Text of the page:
We need to exercise caution when media analysis and engagements bring up ideas about a common humanity – ideas such as “race does not and should not matter” and essentially “we are all the same” and therefore need to be treated the same. While the objectives are to be praised, the premises are not. As the Filipino-African-American singer and songwriter H.E.R. contends: “Do not say you don’t see colour. When you see us, see us”.41
Liberal humanism owes a chequered debt to Enlightenment thinkers for, however enlightened they might have been, they held on to the dark chambers of racialised hierarchy.42 We need to move beyond the relative fixity of imagery to the dynamism of affective and political economies that are mindful of such pitfalls. One trenchant pitfall is that of white saviourism and - as Maurantonio elaborates with respect to certain officials and journalists reporting on racist murders - colour-blind morality, the need for racial cooperation, and a sense of inclusive victimhood.43 When anti-racist struggles are individualised in terms of the so-called saviour or victim, or generalised in terms of morality or cooperation, they then go on to minimise or distract from the persistence of systemic, structural or institutional oppression. Added to this, digital imagery is what might be called “a mistress to meaning” for it comes with a certain promiscuity that owe to the pace of the technology and proliferating contexts across which it is mediated and remediated.
So how might we tackle these tensions between the specifics of racialised experiences and the sense of a wider humanity? Paul Gilroy proposes that reproducing political and intellectual divisions based on race is myopic for it continues Eurocentric discourse or “codes” to dominate the globe.44 He argues for a contingent and dynamic “planetary humanism” or a “strategic universalism” beyond the confining categories of current discourse. His aim is to be “post-anthropological” that comes with “the development of an emphatically post-racial humanism”.45 The author sees this as a way out of Black nationalism and essentialisms that particularly mark African American intellectual traditions, and popular audio and audio-visual cultures. However, as Gilroy’s critics have contended, the historical and contextual specificities of a struggle cannot be easily transcended “in the name of general principles” as might be entailed in a return to an anti-racist humanism.46 Don Robotham elaborates:
“An emancipation that is purely human and universal in its very nature will address only the general experiences of oppression common to all oppressed peoples. It will fail to address the very thing that most needs addressing: the speciﬁc forms of antiblack racial oppression that are reserved for people of African descent. It will simply leave the conditions of oppression speciﬁc to each case untouched.”47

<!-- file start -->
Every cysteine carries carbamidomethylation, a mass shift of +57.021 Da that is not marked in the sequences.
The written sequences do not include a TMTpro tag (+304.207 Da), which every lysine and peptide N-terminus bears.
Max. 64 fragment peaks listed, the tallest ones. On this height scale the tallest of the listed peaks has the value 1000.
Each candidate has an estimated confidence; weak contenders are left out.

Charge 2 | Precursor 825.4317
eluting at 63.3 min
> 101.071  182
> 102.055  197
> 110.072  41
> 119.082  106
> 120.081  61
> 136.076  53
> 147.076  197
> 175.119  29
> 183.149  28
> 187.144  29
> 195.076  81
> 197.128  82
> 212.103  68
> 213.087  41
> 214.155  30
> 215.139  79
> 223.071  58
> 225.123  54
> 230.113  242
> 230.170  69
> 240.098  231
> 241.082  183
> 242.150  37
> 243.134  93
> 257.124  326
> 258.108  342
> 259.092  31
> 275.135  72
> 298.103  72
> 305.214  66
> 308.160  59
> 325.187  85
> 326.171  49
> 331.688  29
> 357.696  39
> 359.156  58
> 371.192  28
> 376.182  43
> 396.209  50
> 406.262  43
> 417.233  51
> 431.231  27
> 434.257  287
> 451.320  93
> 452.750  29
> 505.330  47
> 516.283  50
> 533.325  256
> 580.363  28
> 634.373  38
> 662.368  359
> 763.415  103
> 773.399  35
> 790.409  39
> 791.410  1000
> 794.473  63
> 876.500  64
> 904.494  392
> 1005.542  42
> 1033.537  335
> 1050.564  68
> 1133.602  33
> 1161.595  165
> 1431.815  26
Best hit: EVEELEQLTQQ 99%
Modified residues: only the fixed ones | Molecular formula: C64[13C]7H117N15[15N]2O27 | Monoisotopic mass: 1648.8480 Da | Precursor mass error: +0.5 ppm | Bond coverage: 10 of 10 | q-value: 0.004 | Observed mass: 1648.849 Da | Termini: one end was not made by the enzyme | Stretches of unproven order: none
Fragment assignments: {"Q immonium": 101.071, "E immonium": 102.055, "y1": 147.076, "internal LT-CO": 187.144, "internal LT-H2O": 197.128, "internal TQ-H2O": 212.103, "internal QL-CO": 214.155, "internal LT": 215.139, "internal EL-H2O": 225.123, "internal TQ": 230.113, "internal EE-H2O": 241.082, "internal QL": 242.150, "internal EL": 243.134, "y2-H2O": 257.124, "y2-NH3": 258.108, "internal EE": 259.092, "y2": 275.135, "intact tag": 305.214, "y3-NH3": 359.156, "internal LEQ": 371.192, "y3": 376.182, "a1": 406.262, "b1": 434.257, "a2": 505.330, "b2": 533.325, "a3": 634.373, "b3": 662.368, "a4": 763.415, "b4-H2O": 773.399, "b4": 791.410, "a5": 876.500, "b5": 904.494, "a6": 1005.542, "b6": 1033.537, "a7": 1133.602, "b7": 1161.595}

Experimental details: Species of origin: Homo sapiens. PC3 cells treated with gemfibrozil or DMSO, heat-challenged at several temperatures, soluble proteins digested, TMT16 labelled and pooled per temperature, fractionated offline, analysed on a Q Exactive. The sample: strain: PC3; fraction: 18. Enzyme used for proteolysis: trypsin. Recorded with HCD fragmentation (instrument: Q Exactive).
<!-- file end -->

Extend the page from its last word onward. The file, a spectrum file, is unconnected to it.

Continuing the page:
Mindful of both Gilroy and his critics, I note that while understanding and organising around race is critical to challenge specific racist regimes, it is also the case that going beyond race becomes critical to the transformative potential of a movement. This is complicated by having to navigate mobile and shaky territories when it comes to the digitality of catalytic images that are constantly on the move. Planetary humanism therefore has to be continuously iterative and vigilant as to the specific articulations of racist discourse before it can inform and be part of any broader pathway to progress. It is not just that we need a revisitation and decolonisation of Enlightenment thinkers, but also a fuller appreciation of concrete examples throughout time and space, and with this a “radical reflexivity” with respect to our positionality.48 This has to be on all sides, in order to break down not just racial but also intersectional inequalities and barriers along cross-cutting lines of gender, sexuality, disability, linguistic or religious ethnicity, and location, where some need to do more work than others. For as Ahmed reminds us: “The ground into which we sink our feet is not neutral; it gives ground to some more than others.”49 And to return to H.E.R.’s acute words: “We breathe the same. We bleed the same. But still we don’t see the same”. So we might share the same space, we might have similar biophysical abilities. However, our registers of interpreting and occupying those spaces are uneven, filtered, specific and require different kinds and degrees of labour in all their intersectional articulations. I call this a transformative and performative planetary humanism – transformative of the circumstances but also of our ongoing reactions and relations to those circumstances. bell hooks states:
“Finding common ground does not erase conflicts that emerge from difference; it is just the strong foundation that lets us know again and again that we need not fear conflict, that we can constructively handle what comes our way.”50